Hasbro delays update to Dungeons and Dragons open game license as fans revoltThank you for reading this post, don't forget to subscribe!
Hasbro released a “natural” – automatic pass – to convince fans that rewriting its two-decade-old open-play license is about anything but increasing revenue.
Theirs children’s company, Wizards of the Coast (WOC), which owns the hit tabletop role-playing game “Dungeons and Dragons,” had leaked changes to its open game license, causing an uproar among fans.
In 2000, WOC released OGL 1.0, which allowed third-party creators to use WOC characters, rules, game systems, and products in their creations. This symbiotic relationship has spawned a cottage industry that includes some hit shows like Critical Role, Dimension 20, Not Another D&D Podcast, and Dungeons and Daddies: Not a BDSM Podcast, which in turn has brought more attention to the game and WOC than through recent decades.
Some have called the last decade a renaissance for D&D, with pandemic lockdowns only adding to the game’s meteoric resurgence in popularity.
A week ago, a leaked OGL 1.1 was released that largely nullified this relationship and, among other things, required some major third-party creators to pay upwards of 20-25% royalties to WOC for use of their game system and products.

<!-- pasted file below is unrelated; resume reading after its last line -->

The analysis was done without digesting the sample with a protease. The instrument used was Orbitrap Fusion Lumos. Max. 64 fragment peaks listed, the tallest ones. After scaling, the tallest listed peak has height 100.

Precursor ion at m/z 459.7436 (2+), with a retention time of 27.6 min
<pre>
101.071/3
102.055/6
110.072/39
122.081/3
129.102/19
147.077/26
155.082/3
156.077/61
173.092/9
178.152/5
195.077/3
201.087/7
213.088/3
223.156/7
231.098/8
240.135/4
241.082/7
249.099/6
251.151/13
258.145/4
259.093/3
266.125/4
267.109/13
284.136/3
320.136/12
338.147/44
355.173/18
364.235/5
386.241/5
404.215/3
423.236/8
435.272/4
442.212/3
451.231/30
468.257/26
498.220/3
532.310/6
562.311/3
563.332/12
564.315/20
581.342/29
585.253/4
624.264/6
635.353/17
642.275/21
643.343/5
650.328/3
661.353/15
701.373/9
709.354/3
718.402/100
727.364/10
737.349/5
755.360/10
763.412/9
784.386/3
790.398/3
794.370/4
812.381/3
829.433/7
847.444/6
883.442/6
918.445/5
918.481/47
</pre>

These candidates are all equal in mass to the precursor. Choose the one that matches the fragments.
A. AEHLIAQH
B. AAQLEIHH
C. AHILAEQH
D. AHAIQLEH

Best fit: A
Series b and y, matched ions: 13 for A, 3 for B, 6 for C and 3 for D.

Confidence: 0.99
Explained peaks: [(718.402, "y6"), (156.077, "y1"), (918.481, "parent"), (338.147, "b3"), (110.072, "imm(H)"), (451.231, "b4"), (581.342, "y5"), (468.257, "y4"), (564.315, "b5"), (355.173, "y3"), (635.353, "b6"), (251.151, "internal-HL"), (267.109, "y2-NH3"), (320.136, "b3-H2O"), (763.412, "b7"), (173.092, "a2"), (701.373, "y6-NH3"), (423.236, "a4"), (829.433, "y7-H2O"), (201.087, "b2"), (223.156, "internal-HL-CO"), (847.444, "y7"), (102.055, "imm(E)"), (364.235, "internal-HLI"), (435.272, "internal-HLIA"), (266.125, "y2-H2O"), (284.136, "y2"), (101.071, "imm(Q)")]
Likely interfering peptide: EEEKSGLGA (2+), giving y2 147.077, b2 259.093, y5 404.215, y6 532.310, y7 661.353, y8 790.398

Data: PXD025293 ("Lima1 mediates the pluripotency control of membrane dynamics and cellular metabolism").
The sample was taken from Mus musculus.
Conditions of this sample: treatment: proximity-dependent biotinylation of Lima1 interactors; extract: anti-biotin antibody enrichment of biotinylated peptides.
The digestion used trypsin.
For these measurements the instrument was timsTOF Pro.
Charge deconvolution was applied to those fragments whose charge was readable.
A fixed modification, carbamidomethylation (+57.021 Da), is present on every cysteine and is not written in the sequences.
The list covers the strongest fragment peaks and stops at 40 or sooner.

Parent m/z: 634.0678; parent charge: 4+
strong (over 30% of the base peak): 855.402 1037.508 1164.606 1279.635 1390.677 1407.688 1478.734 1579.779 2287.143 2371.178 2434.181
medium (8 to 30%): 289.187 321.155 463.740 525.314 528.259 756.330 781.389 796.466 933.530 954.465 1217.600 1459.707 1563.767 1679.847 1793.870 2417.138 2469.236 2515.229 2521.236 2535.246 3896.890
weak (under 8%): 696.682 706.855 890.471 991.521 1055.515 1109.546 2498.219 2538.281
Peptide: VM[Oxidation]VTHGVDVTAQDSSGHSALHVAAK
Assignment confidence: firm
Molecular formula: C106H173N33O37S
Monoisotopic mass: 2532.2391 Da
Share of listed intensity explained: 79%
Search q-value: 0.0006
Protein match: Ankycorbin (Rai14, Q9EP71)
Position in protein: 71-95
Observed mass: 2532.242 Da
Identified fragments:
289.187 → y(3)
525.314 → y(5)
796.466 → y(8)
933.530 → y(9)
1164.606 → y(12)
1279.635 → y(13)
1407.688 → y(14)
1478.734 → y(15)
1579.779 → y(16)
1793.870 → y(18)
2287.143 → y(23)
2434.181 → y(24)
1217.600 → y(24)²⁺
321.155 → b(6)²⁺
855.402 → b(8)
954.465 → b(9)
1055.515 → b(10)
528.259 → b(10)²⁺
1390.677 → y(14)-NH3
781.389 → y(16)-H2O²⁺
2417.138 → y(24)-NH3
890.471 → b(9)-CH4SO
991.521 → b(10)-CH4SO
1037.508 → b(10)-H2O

This has caused a huge response among fans with 67,000 signing an online petition and costing the company about $400,000 in lost monthly revenue. After a week of dealing with the public outcry, Hasbro released a statement returning its new license.
“From the reaction, it is clear that we have thrown 1. It has become clear that it is no longer possible to fully achieve all three goals while remaining true to our principles,” the company issued in a statement. “It will not contain any royalty structure.”
“You will hear people say that they have won and we have lost because your voice being heard has forced us to change our plans. These people will only be half right. They won – and so did we.”
The reception of the announcement was lukewarm among the protesters against the company. While some noted that this was a victory, others argued that it changed nothing and the WOC still intended to change the OGL. The boycott resulted in approx 40,000 canceled subscriptions with this number increasing daily. Anger among fans only swelled after the latest comments from the WOC president came to light.
“D&D has never been more popular and we have really great fans and engagement.” Wizards of the Coast President Cynthia Williams told investors in December during a UBS virtual chat. “But the brand is really undermonetized.”
D&D has seen a surge in popularity among third-party content creators, having been featured in the Netflix hit “Stranger Things,” and is sure to see another bump from the upcoming film “D&D: Honor Among Thieves.” The release of OGL 1.1 has been officially delayed.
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